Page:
How your banking habits and other personal data are affecting your insurance premiums...

14 July 2014

privateWe’d all like an extra 20% discount on our car insurance, right? Well it seems that some insurers are offering up to a fifth off car insurance premiums for ‘prudent’ people.

Some insurance firms claim that they have found a strong link between people who are prudent with their spending and those less likely to take risks while driving. If you’re careful with your money, you’ll be careful on the road. This means that Lloyds insurance arm Scottish Widows is apparently offering up to 20% off to certain customers who, for example, stay within their overdraft limits, or never need an overdraft, or who never miss a credit card payment.

Of course, this doesn’t mean that renewing car insurance becomes a more labour-intensive process, requiring drivers to detail their financial histories in order to try and get a discount. Instead, this is just part of the ‘big data revolution’ which sees businesses using consumers’ personal information in new and exciting ways. And Scottish Widows aren’t alone.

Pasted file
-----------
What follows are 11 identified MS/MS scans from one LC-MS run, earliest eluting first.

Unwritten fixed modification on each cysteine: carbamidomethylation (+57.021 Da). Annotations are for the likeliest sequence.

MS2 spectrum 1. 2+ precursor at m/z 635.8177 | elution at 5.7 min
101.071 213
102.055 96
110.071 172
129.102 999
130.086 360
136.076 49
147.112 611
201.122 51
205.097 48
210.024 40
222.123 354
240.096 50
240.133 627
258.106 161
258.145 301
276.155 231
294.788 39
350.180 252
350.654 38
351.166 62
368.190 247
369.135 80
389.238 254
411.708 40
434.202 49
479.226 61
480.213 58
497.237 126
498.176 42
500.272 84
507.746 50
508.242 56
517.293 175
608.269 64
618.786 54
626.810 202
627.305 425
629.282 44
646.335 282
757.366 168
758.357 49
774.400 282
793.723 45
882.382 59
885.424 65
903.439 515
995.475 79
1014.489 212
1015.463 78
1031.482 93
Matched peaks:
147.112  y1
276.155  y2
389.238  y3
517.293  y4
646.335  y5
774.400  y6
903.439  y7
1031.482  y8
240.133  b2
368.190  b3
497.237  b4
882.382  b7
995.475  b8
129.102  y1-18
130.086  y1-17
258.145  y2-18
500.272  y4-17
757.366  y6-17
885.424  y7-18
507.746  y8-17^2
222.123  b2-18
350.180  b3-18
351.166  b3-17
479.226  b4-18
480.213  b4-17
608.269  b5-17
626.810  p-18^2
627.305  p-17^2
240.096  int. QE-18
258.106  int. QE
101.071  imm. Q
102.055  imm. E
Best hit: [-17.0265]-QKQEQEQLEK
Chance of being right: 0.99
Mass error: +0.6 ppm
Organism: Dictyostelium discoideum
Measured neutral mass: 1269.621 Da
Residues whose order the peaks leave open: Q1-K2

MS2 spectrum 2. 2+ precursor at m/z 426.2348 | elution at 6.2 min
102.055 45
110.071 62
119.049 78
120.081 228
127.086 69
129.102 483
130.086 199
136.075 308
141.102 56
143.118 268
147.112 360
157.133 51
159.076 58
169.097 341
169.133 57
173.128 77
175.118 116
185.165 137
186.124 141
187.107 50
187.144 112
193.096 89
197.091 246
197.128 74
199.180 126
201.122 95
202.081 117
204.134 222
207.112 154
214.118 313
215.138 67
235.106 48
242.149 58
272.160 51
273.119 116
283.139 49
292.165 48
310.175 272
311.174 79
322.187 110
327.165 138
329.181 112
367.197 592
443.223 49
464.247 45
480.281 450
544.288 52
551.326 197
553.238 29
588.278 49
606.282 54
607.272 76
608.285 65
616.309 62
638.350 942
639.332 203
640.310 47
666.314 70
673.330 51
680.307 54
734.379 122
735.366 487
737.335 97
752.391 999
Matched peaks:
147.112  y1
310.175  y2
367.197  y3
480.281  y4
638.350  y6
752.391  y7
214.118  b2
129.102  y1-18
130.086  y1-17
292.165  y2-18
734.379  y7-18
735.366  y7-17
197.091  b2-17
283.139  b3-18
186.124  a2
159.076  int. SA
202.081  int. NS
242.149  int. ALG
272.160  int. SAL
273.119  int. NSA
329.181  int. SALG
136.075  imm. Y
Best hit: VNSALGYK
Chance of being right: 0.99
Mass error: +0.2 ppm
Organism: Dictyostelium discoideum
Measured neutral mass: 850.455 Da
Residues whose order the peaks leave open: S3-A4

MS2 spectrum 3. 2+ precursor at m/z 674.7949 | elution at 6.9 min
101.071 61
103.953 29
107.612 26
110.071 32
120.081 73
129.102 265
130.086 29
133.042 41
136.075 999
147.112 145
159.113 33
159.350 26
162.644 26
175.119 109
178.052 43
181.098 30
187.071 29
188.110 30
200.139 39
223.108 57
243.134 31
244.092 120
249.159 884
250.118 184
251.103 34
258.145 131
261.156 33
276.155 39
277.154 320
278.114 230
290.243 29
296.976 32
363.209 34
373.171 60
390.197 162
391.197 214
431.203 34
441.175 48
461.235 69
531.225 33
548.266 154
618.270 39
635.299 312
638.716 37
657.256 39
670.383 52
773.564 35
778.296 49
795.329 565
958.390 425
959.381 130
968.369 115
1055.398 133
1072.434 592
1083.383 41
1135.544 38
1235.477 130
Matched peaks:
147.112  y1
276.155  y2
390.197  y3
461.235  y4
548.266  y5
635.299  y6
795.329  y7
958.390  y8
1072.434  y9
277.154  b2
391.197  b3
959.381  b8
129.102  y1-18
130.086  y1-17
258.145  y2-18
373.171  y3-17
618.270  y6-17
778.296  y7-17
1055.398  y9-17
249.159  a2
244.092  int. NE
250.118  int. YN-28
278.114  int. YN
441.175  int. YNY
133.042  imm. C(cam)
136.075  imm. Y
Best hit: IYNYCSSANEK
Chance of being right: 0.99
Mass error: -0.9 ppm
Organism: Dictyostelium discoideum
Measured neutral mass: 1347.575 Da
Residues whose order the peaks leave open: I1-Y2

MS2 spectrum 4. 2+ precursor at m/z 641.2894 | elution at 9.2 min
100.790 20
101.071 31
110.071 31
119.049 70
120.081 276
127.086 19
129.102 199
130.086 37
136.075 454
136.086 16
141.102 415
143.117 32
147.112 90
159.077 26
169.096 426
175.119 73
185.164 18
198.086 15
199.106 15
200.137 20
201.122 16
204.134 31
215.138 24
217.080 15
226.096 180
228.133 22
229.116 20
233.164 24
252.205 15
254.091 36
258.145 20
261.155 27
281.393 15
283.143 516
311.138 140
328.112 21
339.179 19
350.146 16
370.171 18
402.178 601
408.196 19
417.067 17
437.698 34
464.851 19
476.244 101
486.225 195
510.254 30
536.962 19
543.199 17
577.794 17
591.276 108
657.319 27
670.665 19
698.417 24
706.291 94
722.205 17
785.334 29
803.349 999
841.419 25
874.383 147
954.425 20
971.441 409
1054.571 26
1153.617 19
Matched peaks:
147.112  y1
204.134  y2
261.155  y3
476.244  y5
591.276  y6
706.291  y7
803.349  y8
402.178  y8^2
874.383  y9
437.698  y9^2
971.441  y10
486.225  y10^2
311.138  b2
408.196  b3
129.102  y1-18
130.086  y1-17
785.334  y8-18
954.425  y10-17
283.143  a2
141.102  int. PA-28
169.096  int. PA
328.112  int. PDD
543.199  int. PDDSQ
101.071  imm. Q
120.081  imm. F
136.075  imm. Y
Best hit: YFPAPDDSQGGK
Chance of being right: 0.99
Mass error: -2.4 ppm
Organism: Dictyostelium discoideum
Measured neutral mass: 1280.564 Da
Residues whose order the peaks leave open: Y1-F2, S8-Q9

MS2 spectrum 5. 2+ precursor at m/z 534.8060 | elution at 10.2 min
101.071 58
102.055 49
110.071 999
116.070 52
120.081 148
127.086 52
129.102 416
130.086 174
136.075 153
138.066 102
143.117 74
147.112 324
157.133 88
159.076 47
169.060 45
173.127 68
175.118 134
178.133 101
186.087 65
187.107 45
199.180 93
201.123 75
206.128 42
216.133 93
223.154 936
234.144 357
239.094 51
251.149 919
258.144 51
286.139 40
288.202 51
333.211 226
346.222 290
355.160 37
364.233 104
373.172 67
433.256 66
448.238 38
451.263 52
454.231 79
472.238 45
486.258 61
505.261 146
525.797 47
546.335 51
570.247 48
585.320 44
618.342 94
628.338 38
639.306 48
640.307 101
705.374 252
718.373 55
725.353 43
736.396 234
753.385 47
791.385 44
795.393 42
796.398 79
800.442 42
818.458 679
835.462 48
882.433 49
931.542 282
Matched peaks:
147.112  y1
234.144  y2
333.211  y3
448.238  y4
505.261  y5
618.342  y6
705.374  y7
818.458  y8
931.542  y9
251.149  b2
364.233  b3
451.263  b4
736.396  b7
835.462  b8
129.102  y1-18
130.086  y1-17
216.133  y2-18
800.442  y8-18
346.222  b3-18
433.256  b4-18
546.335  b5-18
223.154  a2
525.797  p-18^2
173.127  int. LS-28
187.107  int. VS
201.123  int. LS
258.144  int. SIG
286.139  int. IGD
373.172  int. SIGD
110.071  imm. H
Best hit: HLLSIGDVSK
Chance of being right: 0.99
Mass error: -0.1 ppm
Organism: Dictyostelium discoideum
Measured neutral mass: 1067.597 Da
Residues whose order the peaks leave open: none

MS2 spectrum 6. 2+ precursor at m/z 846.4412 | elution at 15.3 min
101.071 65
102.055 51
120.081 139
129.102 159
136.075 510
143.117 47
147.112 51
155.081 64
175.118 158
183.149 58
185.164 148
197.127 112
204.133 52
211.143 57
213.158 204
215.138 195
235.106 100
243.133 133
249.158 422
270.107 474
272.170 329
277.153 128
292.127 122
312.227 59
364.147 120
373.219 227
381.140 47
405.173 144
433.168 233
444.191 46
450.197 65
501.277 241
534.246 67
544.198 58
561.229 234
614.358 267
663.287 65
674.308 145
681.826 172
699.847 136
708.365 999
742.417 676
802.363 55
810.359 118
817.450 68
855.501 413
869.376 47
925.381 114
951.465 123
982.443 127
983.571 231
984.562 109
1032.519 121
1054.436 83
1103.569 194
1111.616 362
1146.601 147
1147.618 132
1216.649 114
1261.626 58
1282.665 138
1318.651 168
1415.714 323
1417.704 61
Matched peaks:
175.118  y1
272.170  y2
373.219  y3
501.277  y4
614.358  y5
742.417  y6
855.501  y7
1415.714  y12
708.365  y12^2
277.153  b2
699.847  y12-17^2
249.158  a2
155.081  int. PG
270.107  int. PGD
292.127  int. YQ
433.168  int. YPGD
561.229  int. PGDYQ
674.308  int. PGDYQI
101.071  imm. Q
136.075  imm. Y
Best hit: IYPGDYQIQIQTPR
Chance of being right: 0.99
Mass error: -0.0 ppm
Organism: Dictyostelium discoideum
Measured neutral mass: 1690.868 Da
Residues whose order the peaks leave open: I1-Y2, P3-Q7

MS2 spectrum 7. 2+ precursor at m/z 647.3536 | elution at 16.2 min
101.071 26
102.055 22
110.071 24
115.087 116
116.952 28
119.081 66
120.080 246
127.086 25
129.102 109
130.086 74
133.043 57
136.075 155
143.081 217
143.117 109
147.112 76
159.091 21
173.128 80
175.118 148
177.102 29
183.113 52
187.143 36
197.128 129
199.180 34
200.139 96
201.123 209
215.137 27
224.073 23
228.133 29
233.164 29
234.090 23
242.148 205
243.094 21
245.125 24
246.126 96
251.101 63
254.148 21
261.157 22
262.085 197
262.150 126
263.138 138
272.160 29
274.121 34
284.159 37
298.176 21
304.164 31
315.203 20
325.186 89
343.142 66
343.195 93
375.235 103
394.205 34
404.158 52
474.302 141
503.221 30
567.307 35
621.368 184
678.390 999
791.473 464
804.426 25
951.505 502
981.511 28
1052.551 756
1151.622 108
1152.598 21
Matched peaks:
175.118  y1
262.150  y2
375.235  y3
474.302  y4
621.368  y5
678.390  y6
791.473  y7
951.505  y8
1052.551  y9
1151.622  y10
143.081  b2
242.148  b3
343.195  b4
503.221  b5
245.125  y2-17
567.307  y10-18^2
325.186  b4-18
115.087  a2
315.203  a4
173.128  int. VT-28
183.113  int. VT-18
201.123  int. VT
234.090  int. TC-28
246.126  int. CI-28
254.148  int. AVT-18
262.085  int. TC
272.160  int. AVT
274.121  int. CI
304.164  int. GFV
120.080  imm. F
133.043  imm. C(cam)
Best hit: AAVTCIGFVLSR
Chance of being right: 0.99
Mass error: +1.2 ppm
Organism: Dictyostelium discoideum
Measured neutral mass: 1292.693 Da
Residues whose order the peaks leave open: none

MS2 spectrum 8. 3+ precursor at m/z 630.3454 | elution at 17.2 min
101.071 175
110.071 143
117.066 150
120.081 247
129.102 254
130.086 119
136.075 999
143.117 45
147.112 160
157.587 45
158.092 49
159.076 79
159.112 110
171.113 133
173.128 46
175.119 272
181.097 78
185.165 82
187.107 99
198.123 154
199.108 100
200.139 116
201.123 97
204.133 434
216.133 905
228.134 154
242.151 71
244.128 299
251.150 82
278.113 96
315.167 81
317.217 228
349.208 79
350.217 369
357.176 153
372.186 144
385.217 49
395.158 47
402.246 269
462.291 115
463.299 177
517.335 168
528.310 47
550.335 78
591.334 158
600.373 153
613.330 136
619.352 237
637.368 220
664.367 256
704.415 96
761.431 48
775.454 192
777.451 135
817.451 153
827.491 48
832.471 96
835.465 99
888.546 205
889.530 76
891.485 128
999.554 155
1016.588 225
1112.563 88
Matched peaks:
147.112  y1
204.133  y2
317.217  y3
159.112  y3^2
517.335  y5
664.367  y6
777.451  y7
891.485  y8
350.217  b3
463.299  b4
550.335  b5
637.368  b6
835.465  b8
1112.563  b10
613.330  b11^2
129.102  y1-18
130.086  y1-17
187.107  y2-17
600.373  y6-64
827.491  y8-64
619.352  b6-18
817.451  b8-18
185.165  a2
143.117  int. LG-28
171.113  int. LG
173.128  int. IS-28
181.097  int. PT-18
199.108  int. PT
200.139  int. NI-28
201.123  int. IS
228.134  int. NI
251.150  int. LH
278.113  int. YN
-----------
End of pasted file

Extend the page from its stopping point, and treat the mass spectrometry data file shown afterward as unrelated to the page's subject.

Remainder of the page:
We’ve known for years that Tesco monitors the shopping habits of Clubcard holders, and Tesco insurance reportedly offers discounts of up to 40% on home and car insurance to those whose shopping habits indicate they would be a careful driver. However, they are not forthcoming on which products are so indicative. Aviva changes house insurance premiums depending on the exact location of properties on a street.

But while no one is going to be miffed at being offered an un-requested 20% discount, as with everything else in life, the fear is that this is, in fact, a double edged sword. While those with ‘good’ financial habits are offered money off, are those struggling to make ends meet going to be penalised even further by higher premiums? Apparently not.

A spokesman for Scottish Widows told the Telegraph that “this use of the data we hold is allowing us to offer discounts on motor insurance to customers who tend to show care in areas like personal finances. But we will not be using this information to increase premiums.” Sounds pretty categoric. For now anyway.

However, privacy groups remain unconvinced, and consider this alternate use of data to be a breach of trust by holders of super-sensitive data.

Emma Carr, acting director of Big Brother Watch, said: “Despite this being within the law, the way many companies go about doing this is underhand and goes far beyond what customers would expect them to do with their data.”  She called on insurers to give customers the option of explicitly opting-in to the use of big data rather than just allowing them to opt out, if consumers are even aware of how businesses are using their data.

So what do you think? Is it OK so long as it only confers positive benefits, or will the sharp side of the deal inevitably turn up before long?

TOPICS:   Insurance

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